This series tells the story of the world's fastest fighter plane ever built, in 1950's Canada, and how the project was dropped due to political pressure from the United States. Written by
Steve Richer <firstname.lastname@example.org>
Most of the photographs used in the mini-series were original photographs taken in the 1950s (such as the famous photographs of the destruction of the five complete Arrows). See more »
In the movie the engines were silent when the sound barrier was broken. When one breaks the sound barrier, the engines do not all of a sudden become quiet. The sound can be heard through the aircraft itself. See more »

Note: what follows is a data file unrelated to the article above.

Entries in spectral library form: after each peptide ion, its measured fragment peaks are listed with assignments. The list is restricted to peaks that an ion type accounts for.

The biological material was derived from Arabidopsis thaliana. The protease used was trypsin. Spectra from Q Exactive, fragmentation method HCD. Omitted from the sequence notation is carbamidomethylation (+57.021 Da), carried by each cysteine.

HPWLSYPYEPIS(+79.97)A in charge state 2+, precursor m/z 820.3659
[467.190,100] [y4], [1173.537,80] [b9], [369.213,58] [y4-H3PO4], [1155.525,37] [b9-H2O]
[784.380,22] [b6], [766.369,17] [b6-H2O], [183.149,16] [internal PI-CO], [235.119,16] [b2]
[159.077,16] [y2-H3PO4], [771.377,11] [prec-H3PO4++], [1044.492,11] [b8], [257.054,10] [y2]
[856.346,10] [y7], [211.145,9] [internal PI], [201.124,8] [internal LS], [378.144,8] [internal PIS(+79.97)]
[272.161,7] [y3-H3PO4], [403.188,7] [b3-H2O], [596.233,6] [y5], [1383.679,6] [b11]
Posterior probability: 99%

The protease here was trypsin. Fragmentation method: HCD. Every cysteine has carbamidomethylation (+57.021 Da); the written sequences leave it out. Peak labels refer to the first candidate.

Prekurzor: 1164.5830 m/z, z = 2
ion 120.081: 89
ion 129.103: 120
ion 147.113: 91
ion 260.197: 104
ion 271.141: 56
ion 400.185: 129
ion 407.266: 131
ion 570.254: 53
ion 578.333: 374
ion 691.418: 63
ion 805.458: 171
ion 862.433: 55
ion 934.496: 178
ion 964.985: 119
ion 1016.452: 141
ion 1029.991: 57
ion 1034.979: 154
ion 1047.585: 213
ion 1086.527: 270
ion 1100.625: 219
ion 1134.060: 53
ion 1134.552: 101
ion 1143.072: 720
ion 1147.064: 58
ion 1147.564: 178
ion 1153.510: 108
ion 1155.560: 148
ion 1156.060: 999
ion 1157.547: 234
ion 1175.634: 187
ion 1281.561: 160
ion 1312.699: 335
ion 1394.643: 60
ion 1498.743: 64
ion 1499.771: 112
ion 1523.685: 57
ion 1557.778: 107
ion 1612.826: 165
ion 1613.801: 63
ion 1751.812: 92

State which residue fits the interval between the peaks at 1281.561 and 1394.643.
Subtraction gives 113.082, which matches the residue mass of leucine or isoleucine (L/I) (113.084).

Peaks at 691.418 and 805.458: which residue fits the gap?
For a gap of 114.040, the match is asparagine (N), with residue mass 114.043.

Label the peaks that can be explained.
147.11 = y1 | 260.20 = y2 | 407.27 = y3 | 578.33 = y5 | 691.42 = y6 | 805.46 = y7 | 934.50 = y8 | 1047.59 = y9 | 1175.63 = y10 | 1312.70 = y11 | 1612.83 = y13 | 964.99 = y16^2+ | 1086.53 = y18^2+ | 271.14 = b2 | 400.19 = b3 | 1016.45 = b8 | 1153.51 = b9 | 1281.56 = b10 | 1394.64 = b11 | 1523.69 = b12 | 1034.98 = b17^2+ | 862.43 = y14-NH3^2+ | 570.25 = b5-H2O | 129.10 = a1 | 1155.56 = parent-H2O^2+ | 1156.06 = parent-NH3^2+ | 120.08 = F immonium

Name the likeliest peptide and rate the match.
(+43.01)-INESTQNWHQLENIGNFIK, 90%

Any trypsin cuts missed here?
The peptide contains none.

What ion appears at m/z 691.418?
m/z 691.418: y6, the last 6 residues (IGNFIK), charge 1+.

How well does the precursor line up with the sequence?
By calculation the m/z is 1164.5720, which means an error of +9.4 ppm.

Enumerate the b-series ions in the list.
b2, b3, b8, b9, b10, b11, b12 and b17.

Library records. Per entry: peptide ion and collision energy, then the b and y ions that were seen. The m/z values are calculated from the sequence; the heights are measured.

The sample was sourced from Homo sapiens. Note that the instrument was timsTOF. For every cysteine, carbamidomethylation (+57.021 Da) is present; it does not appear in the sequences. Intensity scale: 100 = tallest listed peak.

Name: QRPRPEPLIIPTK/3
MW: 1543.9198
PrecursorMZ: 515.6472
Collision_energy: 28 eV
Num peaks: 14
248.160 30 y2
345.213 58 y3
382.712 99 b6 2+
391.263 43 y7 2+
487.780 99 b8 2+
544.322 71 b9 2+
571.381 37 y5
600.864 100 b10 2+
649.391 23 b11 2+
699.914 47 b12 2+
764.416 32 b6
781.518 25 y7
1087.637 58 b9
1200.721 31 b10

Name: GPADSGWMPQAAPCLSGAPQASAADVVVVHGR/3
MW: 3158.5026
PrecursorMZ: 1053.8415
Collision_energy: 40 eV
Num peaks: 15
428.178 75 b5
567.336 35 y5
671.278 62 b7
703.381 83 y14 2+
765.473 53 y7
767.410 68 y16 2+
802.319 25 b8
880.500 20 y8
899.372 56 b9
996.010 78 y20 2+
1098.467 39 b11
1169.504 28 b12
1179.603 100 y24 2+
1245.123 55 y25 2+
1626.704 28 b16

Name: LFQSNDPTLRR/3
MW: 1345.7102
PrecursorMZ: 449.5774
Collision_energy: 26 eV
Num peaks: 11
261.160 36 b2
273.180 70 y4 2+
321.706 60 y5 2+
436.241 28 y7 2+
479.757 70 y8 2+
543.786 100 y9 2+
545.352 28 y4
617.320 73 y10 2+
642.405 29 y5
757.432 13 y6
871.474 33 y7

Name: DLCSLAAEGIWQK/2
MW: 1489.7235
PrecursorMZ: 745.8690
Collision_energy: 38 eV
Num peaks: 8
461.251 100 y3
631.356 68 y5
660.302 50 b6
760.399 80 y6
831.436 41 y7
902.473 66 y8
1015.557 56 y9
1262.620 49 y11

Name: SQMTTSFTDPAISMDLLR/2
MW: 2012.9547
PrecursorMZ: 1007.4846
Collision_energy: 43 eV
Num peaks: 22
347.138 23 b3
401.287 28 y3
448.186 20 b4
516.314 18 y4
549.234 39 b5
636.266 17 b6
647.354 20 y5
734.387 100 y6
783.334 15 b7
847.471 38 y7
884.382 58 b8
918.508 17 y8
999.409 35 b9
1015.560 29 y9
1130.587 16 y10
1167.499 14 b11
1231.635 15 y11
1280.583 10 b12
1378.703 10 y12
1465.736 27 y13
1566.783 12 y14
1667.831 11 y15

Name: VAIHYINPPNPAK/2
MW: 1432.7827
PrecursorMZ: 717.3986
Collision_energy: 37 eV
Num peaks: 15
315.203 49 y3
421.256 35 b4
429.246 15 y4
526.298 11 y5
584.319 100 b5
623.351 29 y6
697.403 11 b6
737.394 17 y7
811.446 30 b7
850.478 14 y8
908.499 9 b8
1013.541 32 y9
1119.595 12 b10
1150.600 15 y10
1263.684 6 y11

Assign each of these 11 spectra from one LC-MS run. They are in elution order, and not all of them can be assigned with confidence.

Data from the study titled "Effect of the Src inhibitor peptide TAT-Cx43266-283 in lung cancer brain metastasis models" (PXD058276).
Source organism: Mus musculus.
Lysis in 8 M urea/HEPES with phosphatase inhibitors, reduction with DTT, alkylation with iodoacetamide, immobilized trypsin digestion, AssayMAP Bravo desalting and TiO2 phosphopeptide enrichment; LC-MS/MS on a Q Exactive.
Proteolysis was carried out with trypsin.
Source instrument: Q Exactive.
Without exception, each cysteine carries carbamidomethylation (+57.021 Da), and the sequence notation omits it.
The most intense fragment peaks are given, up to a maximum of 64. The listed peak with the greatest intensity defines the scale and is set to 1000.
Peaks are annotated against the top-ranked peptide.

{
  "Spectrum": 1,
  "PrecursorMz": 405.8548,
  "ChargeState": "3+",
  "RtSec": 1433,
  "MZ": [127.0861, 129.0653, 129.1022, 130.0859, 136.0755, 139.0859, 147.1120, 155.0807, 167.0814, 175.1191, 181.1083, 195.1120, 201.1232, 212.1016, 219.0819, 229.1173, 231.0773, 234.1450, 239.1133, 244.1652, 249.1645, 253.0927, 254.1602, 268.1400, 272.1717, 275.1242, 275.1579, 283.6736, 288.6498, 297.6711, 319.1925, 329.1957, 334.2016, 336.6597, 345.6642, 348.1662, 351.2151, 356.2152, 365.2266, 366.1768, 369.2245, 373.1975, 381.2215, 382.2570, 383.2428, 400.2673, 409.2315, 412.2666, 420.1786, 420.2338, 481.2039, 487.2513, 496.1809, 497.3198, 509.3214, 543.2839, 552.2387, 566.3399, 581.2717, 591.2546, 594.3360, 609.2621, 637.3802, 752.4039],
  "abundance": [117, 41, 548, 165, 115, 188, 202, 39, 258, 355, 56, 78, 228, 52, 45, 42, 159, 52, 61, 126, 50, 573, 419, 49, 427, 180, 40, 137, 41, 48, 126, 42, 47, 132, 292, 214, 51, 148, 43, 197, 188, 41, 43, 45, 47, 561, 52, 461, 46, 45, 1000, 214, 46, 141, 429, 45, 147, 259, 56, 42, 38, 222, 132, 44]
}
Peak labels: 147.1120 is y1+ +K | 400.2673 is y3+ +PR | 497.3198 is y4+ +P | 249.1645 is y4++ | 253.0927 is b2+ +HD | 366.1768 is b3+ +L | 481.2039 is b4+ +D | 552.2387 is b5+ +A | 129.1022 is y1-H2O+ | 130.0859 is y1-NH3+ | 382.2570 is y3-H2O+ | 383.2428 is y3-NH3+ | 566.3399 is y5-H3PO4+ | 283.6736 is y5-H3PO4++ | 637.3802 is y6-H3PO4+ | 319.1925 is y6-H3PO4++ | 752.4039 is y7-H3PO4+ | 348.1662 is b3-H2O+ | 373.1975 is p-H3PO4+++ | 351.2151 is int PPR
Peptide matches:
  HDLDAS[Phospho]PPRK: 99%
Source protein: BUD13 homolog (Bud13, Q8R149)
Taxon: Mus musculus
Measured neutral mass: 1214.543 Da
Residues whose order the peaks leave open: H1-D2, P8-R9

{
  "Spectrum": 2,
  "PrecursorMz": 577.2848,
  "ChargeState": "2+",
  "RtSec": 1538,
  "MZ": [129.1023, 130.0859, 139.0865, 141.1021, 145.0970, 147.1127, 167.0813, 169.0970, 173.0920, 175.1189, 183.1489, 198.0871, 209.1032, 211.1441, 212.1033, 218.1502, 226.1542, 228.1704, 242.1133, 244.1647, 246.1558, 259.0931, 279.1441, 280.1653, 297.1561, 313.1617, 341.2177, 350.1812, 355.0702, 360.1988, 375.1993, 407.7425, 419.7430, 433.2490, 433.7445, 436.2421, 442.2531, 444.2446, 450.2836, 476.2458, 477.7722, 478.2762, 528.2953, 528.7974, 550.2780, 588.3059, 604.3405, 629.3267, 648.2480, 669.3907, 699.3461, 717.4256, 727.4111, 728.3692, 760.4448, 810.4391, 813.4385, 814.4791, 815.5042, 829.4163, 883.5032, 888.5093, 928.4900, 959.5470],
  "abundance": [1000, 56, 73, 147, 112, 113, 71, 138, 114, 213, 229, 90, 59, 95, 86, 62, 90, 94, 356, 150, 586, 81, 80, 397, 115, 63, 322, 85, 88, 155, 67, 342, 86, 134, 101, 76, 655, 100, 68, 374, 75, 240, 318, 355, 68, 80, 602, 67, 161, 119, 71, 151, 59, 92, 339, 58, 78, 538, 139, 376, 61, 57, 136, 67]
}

I don't know any of the actual history, so can't comment on that but I was completely hooked after the first few minutes of this movie. This is one of the few movies I've seen that made me interested enough in the subject matter to want to learn more about the real Arrow. This is a very serious movie with lots of technical information but is fascinating. It is also interesting because the development of the Arrow is completely unknown to most people, even people interested in planes and aerospace. Even though it focuses on technology, the movie is a character study in how the individuals developing the plane are affected by political and management decisions they have no part of. Note to Ackroyd comedy fans, this is not a comedy and although this may be some of the best acting Ackroyd has done this is definitely not his most sympathetic character.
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